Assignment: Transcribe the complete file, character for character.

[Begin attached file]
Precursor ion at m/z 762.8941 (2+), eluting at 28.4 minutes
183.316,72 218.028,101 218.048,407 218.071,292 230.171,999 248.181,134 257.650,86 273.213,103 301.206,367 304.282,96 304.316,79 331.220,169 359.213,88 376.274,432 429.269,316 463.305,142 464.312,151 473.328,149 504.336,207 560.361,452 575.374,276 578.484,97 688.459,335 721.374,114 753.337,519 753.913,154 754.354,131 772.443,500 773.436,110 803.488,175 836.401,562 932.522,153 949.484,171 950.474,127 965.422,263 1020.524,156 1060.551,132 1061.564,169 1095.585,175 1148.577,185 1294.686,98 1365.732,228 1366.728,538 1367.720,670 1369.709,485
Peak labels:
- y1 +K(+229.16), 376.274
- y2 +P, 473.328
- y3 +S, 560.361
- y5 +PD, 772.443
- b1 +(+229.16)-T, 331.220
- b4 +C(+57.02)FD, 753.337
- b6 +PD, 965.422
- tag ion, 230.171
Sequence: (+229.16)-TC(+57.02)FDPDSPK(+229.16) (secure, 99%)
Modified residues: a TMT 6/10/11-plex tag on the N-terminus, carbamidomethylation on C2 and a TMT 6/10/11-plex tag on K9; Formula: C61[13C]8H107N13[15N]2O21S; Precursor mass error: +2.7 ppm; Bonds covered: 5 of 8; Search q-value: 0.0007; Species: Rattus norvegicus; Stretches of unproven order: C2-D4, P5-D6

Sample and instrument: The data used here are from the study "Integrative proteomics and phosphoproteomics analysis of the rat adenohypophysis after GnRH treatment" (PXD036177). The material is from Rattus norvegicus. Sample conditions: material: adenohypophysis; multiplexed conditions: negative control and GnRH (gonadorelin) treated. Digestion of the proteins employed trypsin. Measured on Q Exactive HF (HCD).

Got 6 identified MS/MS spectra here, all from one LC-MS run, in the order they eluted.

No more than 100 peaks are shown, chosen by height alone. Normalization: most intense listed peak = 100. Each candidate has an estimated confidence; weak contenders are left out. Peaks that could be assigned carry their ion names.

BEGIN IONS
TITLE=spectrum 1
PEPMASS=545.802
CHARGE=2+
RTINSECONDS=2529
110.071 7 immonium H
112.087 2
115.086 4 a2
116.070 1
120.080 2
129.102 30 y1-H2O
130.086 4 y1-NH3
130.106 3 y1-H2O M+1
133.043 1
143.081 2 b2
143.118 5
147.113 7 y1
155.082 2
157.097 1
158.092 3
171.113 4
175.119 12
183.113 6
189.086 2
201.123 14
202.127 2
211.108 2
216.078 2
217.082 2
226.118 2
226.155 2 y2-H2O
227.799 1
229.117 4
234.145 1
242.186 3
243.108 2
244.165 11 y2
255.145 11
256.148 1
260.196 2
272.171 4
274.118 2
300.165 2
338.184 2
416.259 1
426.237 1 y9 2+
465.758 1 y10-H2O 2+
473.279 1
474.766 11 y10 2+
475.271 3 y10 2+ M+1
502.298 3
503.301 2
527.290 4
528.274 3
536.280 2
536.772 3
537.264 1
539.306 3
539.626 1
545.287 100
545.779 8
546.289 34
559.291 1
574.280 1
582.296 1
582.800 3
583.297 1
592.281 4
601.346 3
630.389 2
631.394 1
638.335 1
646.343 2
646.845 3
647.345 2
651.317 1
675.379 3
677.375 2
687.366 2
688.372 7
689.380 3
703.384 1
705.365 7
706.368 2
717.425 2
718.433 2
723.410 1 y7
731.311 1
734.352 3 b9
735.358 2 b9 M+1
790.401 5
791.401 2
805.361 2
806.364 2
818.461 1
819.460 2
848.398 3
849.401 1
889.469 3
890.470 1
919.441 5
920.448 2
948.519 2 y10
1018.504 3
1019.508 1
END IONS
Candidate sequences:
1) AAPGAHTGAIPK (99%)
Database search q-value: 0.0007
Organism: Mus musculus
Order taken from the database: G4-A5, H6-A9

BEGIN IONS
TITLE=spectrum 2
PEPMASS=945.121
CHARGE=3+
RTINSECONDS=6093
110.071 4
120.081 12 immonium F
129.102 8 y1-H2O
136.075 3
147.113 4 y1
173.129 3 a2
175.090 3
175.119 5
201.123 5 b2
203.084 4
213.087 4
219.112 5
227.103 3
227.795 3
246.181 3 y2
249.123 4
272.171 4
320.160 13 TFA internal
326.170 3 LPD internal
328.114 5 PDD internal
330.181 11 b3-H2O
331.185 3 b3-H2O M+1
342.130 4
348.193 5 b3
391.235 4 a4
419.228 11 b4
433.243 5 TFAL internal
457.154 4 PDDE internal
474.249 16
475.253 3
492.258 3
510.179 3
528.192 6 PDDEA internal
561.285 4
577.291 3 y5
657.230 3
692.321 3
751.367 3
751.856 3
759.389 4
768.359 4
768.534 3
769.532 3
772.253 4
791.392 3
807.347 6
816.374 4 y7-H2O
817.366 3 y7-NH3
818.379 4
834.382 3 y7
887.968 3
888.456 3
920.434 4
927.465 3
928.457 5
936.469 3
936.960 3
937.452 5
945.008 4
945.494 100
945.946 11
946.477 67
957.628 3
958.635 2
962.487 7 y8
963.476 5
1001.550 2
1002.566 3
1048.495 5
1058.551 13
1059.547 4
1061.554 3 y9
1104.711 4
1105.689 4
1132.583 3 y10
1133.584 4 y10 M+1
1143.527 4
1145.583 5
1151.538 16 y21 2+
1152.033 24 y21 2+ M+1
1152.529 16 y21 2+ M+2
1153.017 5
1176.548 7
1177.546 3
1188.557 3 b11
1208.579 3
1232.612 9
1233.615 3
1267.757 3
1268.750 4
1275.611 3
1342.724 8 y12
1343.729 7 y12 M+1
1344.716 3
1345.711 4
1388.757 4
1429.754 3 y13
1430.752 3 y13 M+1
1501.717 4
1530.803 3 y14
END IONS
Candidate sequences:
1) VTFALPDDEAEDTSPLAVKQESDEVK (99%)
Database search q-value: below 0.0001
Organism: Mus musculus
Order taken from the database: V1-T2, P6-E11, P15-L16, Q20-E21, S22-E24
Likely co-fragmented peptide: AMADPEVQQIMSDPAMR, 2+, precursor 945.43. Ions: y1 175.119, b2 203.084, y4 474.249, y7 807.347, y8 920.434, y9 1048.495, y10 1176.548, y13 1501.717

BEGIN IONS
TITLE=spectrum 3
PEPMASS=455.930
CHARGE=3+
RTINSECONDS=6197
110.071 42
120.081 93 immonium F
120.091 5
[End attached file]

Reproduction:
Precursor ion at m/z 762.8941 (2+), eluting at 28.4 minutes
183.316,72 218.028,101 218.048,407 218.071,292 230.171,999 248.181,134 257.650,86 273.213,103 301.206,367 304.282,96 304.316,79 331.220,169 359.213,88 376.274,432 429.269,316 463.305,142 464.312,151 473.328,149 504.336,207 560.361,452 575.374,276 578.484,97 688.459,335 721.374,114 753.337,519 753.913,154 754.354,131 772.443,500 773.436,110 803.488,175 836.401,562 932.522,153 949.484,171 950.474,127 965.422,263 1020.524,156 1060.551,132 1061.564,169 1095.585,175 1148.577,185 1294.686,98 1365.732,228 1366.728,538 1367.720,670 1369.709,485
Peak labels:
- y1 +K(+229.16), 376.274
- y2 +P, 473.328
- y3 +S, 560.361
- y5 +PD, 772.443
- b1 +(+229.16)-T, 331.220
- b4 +C(+57.02)FD, 753.337
- b6 +PD, 965.422
- tag ion, 230.171
Sequence: (+229.16)-TC(+57.02)FDPDSPK(+229.16) (secure, 99%)
Modified residues: a TMT 6/10/11-plex tag on the N-terminus, carbamidomethylation on C2 and a TMT 6/10/11-plex tag on K9; Formula: C61[13C]8H107N13[15N]2O21S; Precursor mass error: +2.7 ppm; Bonds covered: 5 of 8; Search q-value: 0.0007; Species: Rattus norvegicus; Stretches of unproven order: C2-D4, P5-D6

Sample and instrument: The data used here are from the study "Integrative proteomics and phosphoproteomics analysis of the rat adenohypophysis after GnRH treatment" (PXD036177). The material is from Rattus norvegicus. Sample conditions: material: adenohypophysis; multiplexed conditions: negative control and GnRH (gonadorelin) treated. Digestion of the proteins employed trypsin. Measured on Q Exactive HF (HCD).

Got 6 identified MS/MS spectra here, all from one LC-MS run, in the order they eluted.

No more than 100 peaks are shown, chosen by height alone. Normalization: most intense listed peak = 100. Each candidate has an estimated confidence; weak contenders are left out. Peaks that could be assigned carry their ion names.

BEGIN IONS
TITLE=spectrum 1
PEPMASS=545.802
CHARGE=2+
RTINSECONDS=2529
110.071 7 immonium H
112.087 2
115.086 4 a2
116.070 1
120.080 2
129.102 30 y1-H2O
130.086 4 y1-NH3
130.106 3 y1-H2O M+1
133.043 1
143.081 2 b2
143.118 5
147.113 7 y1
155.082 2
157.097 1
158.092 3
171.113 4
175.119 12
183.113 6
189.086 2
201.123 14
202.127 2
211.108 2
216.078 2
217.082 2
226.118 2
226.155 2 y2-H2O
227.799 1
229.117 4
234.145 1
242.186 3
243.108 2
244.165 11 y2
255.145 11
256.148 1
260.196 2
272.171 4
274.118 2
300.165 2
338.184 2
416.259 1
426.237 1 y9 2+
465.758 1 y10-H2O 2+
473.279 1
474.766 11 y10 2+
475.271 3 y10 2+ M+1
502.298 3
503.301 2
527.290 4
528.274 3
536.280 2
536.772 3
537.264 1
539.306 3
539.626 1
545.287 100
545.779 8
546.289 34
559.291 1
574.280 1
582.296 1
582.800 3
583.297 1
592.281 4
601.346 3
630.389 2
631.394 1
638.335 1
646.343 2
646.845 3
647.345 2
651.317 1
675.379 3
677.375 2
687.366 2
688.372 7
689.380 3
703.384 1
705.365 7
706.368 2
717.425 2
718.433 2
723.410 1 y7
731.311 1
734.352 3 b9
735.358 2 b9 M+1
790.401 5
791.401 2
805.361 2
806.364 2
818.461 1
819.460 2
848.398 3
849.401 1
889.469 3
890.470 1
919.441 5
920.448 2
948.519 2 y10
1018.504 3
1019.508 1
END IONS
Candidate sequences:
1) AAPGAHTGAIPK (99%)
Database search q-value: 0.0007
Organism: Mus musculus
Order taken from the database: G4-A5, H6-A9

BEGIN IONS
TITLE=spectrum 2
PEPMASS=945.121
CHARGE=3+
RTINSECONDS=6093
110.071 4
120.081 12 immonium F
129.102 8 y1-H2O
136.075 3
147.113 4 y1
173.129 3 a2
175.090 3
175.119 5
201.123 5 b2
203.084 4
213.087 4
219.112 5
227.103 3
227.795 3
246.181 3 y2
249.123 4
272.171 4
320.160 13 TFA internal
326.170 3 LPD internal
328.114 5 PDD internal
330.181 11 b3-H2O
331.185 3 b3-H2O M+1
342.130 4
348.193 5 b3
391.235 4 a4
419.228 11 b4
433.243 5 TFAL internal
457.154 4 PDDE internal
474.249 16
475.253 3
492.258 3
510.179 3
528.192 6 PDDEA internal
561.285 4
577.291 3 y5
657.230 3
692.321 3
751.367 3
751.856 3
759.389 4
768.359 4
768.534 3
769.532 3
772.253 4
791.392 3
807.347 6
816.374 4 y7-H2O
817.366 3 y7-NH3
818.379 4
834.382 3 y7
887.968 3
888.456 3
920.434 4
927.465 3
928.457 5
936.469 3
936.960 3
937.452 5
945.008 4
945.494 100
945.946 11
946.477 67
957.628 3
958.635 2
962.487 7 y8
963.476 5
1001.550 2
1002.566 3
1048.495 5
1058.551 13
1059.547 4
1061.554 3 y9
1104.711 4
1105.689 4
1132.583 3 y10
1133.584 4 y10 M+1
1143.527 4
1145.583 5
1151.538 16 y21 2+
1152.033 24 y21 2+ M+1
1152.529 16 y21 2+ M+2
1153.017 5
1176.548 7
1177.546 3
1188.557 3 b11
1208.579 3
1232.612 9
1233.615 3
1267.757 3
1268.750 4
1275.611 3
1342.724 8 y12
1343.729 7 y12 M+1
1344.716 3
1345.711 4
1388.757 4
1429.754 3 y13
1430.752 3 y13 M+1
1501.717 4
1530.803 3 y14
END IONS
Candidate sequences:
1) VTFALPDDEAEDTSPLAVKQESDEVK (99%)
Database search q-value: below 0.0001
Organism: Mus musculus
Order taken from the database: V1-T2, P6-E11, P15-L16, Q20-E21, S22-E24
Likely co-fragmented peptide: AMADPEVQQIMSDPAMR, 2+, precursor 945.43. Ions: y1 175.119, b2 203.084, y4 474.249, y7 807.347, y8 920.434, y9 1048.495, y10 1176.548, y13 1501.717

BEGIN IONS
TITLE=spectrum 3
PEPMASS=455.930
CHARGE=3+
RTINSECONDS=6197
110.071 42
120.081 93 immonium F
120.091 5